”Captain Gordon Granger of the regular army came to muster the re-enlisted regiments into the three years’ service, and as he stood at the right of the Fourth Ohio, looking down the line of a thousand stalwart men, all in their Garibaldi shirts (for we had not yet received our uniforms), he turned to me and exclaimed: “My God! that such men should be food for powder!”’
Cox’s memoir is slow going, I admit. In fact I’ll save you some trouble right now: If you’re only going to read one Civil War memoir, read Grant’s. Sometimes the majority gets it exactly right, and when the majority decided Grant’s were the best, they were absolutely right. Grant is totally unlike all these other Victorians because he spares you the damn details. The rest of them…well, ever see one of those early photographs showing a Victorian living room, or parlor, or whatever? Try counting the items of furniture. If it’s not in triple digits, you’re looking at a pauper’s hut. And that pauper’s dream must’ve been to get rich enough to buy more stools and Turkish pillows and hatstands and other crap. They felt naked without a whole swarm of trinkets around them, and most of them write like they decorate.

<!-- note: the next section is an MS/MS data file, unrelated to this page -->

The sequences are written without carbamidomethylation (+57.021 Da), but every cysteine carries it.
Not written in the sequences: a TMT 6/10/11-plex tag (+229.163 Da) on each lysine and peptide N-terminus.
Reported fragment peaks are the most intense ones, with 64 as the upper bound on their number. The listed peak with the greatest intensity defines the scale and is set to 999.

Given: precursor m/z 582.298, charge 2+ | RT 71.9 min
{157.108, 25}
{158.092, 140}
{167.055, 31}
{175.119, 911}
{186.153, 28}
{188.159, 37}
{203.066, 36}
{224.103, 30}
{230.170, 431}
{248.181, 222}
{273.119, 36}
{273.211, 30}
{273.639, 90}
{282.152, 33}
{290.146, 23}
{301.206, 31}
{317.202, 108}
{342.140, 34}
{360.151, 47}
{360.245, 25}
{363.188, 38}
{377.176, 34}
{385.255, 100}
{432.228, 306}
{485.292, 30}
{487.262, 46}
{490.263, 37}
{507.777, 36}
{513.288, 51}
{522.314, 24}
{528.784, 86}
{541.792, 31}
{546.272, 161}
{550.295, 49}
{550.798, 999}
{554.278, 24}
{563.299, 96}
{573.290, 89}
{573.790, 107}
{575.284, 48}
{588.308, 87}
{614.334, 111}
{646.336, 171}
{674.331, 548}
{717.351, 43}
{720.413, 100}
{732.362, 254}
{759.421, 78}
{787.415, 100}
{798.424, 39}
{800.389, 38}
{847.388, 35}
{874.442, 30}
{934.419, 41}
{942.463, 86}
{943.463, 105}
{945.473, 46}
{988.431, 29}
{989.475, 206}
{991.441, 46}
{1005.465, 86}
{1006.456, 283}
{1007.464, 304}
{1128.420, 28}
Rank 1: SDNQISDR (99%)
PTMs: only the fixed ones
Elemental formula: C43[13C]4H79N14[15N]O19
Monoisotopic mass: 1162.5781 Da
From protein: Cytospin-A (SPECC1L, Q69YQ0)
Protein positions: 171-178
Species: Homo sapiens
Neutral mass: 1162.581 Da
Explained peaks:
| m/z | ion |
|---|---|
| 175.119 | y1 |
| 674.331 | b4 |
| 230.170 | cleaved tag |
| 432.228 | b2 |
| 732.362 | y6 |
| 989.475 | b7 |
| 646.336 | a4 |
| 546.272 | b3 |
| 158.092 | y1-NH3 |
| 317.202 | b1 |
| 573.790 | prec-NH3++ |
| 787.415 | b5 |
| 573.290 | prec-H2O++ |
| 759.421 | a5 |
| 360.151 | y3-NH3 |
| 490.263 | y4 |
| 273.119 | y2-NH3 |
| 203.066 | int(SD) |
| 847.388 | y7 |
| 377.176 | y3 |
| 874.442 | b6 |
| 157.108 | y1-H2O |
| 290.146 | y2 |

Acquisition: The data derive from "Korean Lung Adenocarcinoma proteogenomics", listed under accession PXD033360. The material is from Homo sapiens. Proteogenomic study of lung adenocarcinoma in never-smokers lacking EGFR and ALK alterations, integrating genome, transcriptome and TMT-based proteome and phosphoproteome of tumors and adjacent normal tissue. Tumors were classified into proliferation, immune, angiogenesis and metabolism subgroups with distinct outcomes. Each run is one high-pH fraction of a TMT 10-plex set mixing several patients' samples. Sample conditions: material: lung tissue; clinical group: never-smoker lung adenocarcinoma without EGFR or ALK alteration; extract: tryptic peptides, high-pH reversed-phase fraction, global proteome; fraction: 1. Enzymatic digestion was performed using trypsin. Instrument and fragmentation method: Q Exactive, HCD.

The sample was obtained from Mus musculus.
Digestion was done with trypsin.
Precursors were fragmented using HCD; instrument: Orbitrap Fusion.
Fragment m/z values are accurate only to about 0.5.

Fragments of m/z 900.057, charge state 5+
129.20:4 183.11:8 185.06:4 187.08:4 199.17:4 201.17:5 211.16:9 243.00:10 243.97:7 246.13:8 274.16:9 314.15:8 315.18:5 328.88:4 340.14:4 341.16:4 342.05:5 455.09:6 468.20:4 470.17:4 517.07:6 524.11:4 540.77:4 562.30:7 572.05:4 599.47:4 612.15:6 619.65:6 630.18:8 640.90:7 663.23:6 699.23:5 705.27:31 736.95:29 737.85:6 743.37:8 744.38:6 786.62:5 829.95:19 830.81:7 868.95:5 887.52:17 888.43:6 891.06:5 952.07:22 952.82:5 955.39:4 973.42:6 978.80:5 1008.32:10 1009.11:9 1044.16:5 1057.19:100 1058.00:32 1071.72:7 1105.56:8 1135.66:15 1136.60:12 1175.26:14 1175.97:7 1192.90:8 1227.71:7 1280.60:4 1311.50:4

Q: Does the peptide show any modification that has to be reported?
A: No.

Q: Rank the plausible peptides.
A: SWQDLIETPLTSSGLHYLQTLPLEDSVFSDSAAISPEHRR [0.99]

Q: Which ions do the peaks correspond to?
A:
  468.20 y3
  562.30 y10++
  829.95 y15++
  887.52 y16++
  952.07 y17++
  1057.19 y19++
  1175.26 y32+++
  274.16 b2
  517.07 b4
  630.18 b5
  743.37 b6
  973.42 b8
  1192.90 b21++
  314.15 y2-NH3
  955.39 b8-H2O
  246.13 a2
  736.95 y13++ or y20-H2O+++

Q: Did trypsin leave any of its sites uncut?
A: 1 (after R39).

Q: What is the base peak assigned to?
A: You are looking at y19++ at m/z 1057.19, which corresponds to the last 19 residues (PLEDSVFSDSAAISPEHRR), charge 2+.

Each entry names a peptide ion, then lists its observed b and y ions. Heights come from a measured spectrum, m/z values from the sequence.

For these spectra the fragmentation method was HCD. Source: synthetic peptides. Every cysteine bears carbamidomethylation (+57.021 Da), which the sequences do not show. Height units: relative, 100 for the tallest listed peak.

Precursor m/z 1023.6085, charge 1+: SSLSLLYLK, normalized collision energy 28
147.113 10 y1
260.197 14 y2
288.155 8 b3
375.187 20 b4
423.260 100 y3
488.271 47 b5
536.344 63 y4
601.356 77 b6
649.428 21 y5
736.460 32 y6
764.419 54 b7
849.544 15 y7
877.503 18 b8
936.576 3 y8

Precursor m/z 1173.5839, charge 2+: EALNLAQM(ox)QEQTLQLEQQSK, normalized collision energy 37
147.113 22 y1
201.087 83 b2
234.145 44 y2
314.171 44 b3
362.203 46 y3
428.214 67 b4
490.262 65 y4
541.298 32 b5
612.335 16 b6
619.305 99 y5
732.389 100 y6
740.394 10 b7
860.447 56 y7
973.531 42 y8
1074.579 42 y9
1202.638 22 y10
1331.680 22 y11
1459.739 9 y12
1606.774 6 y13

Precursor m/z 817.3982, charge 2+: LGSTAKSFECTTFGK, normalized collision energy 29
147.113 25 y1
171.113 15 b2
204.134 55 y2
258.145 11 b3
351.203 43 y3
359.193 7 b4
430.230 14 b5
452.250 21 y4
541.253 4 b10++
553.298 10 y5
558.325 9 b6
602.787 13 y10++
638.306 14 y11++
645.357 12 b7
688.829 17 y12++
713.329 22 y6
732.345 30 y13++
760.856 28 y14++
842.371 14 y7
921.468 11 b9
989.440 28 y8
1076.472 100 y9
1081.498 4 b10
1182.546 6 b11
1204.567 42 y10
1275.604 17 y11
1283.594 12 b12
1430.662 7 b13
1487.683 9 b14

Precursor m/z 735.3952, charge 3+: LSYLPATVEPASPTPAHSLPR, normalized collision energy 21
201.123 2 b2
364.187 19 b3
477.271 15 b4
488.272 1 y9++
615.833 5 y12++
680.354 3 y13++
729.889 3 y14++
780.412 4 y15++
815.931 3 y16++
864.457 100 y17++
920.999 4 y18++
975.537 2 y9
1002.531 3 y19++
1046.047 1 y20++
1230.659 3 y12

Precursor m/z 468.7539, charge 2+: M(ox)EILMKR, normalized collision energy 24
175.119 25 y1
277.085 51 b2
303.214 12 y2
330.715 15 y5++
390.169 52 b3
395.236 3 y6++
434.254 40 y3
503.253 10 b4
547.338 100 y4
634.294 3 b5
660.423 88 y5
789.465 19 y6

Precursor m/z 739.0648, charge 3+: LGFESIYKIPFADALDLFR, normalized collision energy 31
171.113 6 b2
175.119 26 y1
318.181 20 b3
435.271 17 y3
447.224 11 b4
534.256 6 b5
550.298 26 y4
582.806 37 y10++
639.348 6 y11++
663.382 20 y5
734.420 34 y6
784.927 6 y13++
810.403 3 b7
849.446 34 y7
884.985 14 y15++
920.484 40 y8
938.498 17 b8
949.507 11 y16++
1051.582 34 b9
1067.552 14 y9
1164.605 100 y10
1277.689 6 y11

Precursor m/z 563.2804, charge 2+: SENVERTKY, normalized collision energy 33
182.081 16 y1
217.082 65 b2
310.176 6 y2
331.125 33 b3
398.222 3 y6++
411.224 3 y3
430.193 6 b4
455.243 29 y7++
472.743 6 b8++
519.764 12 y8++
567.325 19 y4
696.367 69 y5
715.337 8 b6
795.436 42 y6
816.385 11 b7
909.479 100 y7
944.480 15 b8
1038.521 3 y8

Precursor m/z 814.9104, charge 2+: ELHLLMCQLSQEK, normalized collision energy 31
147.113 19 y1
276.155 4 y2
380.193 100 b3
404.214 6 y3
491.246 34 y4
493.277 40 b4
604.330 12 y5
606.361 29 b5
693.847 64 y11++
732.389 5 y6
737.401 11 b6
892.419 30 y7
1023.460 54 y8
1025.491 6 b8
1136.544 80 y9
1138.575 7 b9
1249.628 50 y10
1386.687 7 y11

Cox, great man though he was, can’t say hello in less than about ten pages. Sherman’s memoirs aren’t much better; he just has to show you every letter he wrote to Halleck, and what Halleck said back, and what Ord said about what Halleck stated, until you just want to yell, “Will you shut up and burn some town already?”
Grant never does that, never tells a story unless there’s a point, leaves the documents to General Badeau, his official biographer. I can’t help wondering if it’s because Grant was dying of throat cancer when he wrote his memoirs, and only did it for the money to keep his family out of debt. After reading the fantastic results, you can’t help kinda wishing a whole bunch of these 19th c. writers, including all the ones I had to read in school, had been diagnosed with throat cancer and impending death and family poverty before they dipped their damn quills.
But if you can stand the word-surplus, these memoirs by second-rank generals like Cox show you some amazing stuff, the sort of horrible moment you just know would happen to you if you tried to be an officer. Like: what if they just plain won’t do what you say? I always wondered about that: what if you say, “Left march!” and they go, “Nah. Tired.”